|Figure 2: Peroxidase activity in potato leaves under the influence of BtH10 six weeks after planting.|
Application of BtH10 by described two techniques provided also a reduction in the disease incidence on daughter tubers by 2.9 times in 2014 and has led to almost complete release from the disease in 2015 (Fig. 3).
|Figure3: Disease incidence (%) on the daughter tubers under the influence of BtH10 treatment.|
In addition to insecticidal and antifungal activity of bacteria, we revealed also its growth-promoting action on potato. In a field experiment, potato plants have formed bushes faster under the influence of BtH10. In 2015, statistically significant increase (p<0.05) of potato plant height in comparison to control was observed 6 and 10 weeks after planting, while in 2014 a significant increase in the height was observed 10 weeks after planting. In both studied years, statistically significant increase (p<0.05) in the number of stems in the bush exceeded that of control by 1.2-1.5 times (Table 3). The number of stolons produced was also increased under the influence of BtH10, especially in the year of 2015, which was more favorable in terms of weather conditions (twofold increase).
The proportion of large fraction tubers of the new crop increased under the influence of bacterial strain (p<0.05) (Table 4). The increase in tuber mass was due to formation of larger size fractions (exceeding the control by 1.4-2.0 times) as well as reduction in amount of small tubers (by 2-5 times). The mass of tubers per one bush after treating with BtH10 was 1.4-1.6 times higher than in the control (Fig. 4).
|Figure 4: The effect of BtH10 on biomass of the daughter tubers per one bush, g.|
Our data are consistent with the results on the effect of different B. thuringiensis strains on phytopathogenic fungus R. solani, damaging other plants30,31. Antifungal action of entomopathogenic bacteria the authors explained by the production of different secondary metabolites, including chitinases32, as well as by inducing systemic resistance of plants33. In addition, an antagonistic effect may be due to the production of lipopeptide biosurfactants by the entomopathogenic bacterium34,35. The biosurfactants were found also in strains of antagonistic bacteria of the genus Bacillus, selected for biological control of plant diseases, including Rhizoctonia disease36-38.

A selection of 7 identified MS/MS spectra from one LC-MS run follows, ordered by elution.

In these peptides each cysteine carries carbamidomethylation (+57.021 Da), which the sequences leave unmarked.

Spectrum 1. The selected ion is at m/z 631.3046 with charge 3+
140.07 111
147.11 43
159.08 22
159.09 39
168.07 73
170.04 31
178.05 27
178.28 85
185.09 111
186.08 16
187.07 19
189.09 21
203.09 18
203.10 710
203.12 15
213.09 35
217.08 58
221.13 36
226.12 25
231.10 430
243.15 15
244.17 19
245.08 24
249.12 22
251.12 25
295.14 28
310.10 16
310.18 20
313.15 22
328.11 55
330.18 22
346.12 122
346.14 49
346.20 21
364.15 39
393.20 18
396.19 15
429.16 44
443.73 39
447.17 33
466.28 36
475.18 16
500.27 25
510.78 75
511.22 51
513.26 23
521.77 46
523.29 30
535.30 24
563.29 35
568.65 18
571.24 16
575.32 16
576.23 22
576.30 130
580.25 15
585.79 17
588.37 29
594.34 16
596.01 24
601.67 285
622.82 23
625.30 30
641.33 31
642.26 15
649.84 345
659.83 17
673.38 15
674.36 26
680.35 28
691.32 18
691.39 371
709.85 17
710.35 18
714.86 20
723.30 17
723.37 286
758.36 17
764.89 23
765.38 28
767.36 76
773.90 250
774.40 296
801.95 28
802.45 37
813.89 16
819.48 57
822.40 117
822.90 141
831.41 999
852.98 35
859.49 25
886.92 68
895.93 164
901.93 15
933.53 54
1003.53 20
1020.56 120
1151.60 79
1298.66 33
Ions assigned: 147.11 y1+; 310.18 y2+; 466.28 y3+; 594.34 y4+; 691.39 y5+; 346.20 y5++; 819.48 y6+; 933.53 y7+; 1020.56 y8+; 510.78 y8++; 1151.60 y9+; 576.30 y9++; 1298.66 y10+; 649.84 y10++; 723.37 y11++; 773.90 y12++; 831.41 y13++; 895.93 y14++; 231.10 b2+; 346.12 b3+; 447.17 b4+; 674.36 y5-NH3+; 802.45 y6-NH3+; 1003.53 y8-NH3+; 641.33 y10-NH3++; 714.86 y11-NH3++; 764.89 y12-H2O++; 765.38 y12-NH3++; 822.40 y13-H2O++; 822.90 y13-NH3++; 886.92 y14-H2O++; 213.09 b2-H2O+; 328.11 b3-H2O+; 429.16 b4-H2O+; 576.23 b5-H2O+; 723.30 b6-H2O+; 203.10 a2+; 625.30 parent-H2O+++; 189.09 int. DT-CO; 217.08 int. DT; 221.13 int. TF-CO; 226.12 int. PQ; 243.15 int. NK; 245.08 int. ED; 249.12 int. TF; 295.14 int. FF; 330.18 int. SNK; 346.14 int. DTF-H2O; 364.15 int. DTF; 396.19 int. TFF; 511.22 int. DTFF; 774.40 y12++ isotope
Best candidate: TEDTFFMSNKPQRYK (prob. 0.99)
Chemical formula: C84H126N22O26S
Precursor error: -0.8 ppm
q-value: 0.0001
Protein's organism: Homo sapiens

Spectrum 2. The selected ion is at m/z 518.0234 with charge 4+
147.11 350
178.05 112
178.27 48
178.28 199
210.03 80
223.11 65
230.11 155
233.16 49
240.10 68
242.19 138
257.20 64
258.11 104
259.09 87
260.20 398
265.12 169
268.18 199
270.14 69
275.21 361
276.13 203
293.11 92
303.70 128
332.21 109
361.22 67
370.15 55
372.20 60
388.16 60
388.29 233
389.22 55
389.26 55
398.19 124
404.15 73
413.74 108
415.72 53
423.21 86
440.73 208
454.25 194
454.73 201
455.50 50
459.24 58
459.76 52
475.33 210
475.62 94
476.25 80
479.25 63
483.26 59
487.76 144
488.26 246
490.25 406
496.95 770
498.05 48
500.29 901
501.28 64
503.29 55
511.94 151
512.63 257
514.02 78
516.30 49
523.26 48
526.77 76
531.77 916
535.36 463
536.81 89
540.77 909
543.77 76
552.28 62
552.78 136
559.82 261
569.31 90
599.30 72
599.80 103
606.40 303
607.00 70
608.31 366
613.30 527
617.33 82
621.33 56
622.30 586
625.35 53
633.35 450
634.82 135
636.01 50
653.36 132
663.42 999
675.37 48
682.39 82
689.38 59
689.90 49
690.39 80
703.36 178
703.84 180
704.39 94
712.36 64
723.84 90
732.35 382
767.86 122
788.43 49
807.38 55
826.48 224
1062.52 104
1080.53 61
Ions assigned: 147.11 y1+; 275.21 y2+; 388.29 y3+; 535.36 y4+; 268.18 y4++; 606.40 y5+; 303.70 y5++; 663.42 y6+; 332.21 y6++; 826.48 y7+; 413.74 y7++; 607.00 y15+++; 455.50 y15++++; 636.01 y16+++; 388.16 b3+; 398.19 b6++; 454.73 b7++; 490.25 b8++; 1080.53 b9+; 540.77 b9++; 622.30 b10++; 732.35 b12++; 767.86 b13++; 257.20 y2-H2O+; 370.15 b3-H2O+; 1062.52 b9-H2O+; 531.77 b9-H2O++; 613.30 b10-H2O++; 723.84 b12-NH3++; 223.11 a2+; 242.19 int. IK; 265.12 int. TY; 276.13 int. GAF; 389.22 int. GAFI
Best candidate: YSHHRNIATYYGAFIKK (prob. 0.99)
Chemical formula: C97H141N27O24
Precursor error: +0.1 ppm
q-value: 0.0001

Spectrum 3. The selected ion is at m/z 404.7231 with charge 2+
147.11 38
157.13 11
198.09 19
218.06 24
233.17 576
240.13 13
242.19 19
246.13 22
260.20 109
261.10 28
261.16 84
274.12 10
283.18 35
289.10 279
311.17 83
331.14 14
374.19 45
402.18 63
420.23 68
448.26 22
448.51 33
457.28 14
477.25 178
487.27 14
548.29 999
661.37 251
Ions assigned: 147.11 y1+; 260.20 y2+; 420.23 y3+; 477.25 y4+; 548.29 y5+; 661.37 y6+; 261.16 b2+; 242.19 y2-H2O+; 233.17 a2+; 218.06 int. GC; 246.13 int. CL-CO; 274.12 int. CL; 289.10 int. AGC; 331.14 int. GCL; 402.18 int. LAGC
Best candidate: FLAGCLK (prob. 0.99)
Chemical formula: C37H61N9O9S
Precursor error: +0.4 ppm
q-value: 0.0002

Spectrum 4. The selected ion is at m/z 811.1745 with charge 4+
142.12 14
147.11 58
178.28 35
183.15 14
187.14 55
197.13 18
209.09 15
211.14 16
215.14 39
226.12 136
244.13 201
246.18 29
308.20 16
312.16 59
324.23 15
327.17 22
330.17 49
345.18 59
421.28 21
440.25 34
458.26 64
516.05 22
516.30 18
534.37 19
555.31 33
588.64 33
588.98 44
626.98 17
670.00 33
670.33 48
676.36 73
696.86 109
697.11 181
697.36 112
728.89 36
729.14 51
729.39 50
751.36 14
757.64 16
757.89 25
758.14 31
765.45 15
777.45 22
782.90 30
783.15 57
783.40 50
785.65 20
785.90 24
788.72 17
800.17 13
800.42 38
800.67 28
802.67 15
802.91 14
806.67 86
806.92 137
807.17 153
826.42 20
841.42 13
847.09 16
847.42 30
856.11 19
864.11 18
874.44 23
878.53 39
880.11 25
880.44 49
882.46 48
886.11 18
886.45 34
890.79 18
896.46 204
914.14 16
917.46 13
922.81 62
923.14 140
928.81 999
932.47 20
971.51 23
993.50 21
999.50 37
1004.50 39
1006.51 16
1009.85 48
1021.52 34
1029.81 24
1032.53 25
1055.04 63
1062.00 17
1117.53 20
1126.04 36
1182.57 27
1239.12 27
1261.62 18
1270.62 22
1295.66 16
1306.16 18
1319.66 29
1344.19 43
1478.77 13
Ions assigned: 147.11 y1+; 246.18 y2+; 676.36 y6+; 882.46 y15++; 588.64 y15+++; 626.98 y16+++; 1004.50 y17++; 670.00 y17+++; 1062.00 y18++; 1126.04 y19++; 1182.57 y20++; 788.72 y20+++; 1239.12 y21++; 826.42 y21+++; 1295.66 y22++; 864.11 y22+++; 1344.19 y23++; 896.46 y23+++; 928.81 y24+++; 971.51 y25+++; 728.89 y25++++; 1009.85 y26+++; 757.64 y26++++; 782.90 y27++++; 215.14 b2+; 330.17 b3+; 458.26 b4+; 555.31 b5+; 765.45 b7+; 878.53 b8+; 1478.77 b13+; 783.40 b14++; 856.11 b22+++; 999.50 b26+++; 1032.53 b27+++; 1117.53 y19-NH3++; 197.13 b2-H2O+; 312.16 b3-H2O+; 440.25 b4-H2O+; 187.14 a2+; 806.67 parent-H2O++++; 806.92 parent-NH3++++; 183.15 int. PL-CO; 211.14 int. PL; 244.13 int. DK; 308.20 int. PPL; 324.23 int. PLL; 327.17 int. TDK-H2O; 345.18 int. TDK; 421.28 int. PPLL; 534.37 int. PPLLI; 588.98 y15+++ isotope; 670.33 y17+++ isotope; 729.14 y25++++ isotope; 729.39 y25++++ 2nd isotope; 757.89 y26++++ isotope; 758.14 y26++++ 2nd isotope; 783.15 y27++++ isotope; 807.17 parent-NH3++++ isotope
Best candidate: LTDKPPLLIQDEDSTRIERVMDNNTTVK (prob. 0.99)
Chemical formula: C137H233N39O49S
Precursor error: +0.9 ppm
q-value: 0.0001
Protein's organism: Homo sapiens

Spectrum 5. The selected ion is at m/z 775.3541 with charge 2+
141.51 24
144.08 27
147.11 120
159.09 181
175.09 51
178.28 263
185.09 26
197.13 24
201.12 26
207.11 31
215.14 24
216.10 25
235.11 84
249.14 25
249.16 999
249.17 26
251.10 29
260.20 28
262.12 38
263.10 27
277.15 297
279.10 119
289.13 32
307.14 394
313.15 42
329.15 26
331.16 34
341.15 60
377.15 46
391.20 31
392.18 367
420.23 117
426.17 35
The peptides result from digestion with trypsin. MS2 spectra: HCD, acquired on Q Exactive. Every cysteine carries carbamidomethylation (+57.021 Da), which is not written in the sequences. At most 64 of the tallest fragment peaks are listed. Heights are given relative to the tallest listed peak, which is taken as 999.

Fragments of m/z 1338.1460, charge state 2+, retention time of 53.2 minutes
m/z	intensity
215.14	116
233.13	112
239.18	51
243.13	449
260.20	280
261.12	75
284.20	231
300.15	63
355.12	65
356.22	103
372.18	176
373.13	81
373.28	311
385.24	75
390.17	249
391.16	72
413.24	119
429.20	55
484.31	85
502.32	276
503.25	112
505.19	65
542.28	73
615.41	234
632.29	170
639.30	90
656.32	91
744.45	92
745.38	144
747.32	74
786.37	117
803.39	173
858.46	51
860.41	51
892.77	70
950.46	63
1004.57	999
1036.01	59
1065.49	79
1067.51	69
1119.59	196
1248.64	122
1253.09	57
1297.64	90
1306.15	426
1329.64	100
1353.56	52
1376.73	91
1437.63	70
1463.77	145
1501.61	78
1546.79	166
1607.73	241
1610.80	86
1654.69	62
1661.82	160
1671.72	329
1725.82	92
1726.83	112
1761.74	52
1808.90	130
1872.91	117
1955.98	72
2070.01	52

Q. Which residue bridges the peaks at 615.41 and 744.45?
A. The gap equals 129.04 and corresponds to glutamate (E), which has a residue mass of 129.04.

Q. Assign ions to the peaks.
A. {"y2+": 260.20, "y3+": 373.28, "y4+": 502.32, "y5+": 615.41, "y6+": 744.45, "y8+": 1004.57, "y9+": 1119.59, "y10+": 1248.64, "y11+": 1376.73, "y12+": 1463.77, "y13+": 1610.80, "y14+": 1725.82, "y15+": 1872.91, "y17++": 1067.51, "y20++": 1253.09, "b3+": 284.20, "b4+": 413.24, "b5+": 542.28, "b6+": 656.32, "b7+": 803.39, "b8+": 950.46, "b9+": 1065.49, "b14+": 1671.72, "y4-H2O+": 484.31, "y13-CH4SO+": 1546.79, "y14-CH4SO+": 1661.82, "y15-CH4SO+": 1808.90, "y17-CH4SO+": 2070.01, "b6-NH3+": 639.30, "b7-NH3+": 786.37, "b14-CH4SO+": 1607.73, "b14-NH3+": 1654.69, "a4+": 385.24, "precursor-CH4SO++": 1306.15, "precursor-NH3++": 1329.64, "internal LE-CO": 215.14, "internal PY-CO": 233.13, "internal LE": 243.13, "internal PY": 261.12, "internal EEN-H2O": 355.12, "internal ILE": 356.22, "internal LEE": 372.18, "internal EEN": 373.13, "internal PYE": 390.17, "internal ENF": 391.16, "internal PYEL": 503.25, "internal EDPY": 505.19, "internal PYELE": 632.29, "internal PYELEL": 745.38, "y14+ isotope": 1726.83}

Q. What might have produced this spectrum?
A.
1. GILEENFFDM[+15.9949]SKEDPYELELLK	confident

The pathogenic effect of Bacillus thuringiensis subsp. darmstadiensis (BtH10), strain RCAM 01490, on local population of the Colorado potato beetle larvae was shown based on preliminary laboratory experiments. The spraying of planted potato with BtH10 suspension significantly reduced the number of beetle larvae. At the same time, the initial treatment of potato tubers with a bacterial suspension, followed by spraying of plants, resulted in reduced stolon canker, stem canker, and black scurf of the daughter tubers. In addition, induction of systemic plant resistance was confirmed by measuring the peroxidase activity in potato leaves. The growth-promoting action of the entomopathogenic bacterium resulted in increased plant height, number of stems and stolons. Thus, in case of damage to potato plants by the Colorado potato beetle and Rhizoctonia disease under the natural conditions of Western Siberia, the polyfunctional properties including antifungal, insecticidal and growth-promoting action of B. thuringiensis subsp. darmstadiensis, strain RCAM 01490, were revealed by treatment of potato tubers before planting followed by spraying with bacterial suspension during the growing season.
The research was supported by the grant of the Russian Science Foundation (Project No. 14-16-00101) for Novosibirsk State Agrarian University.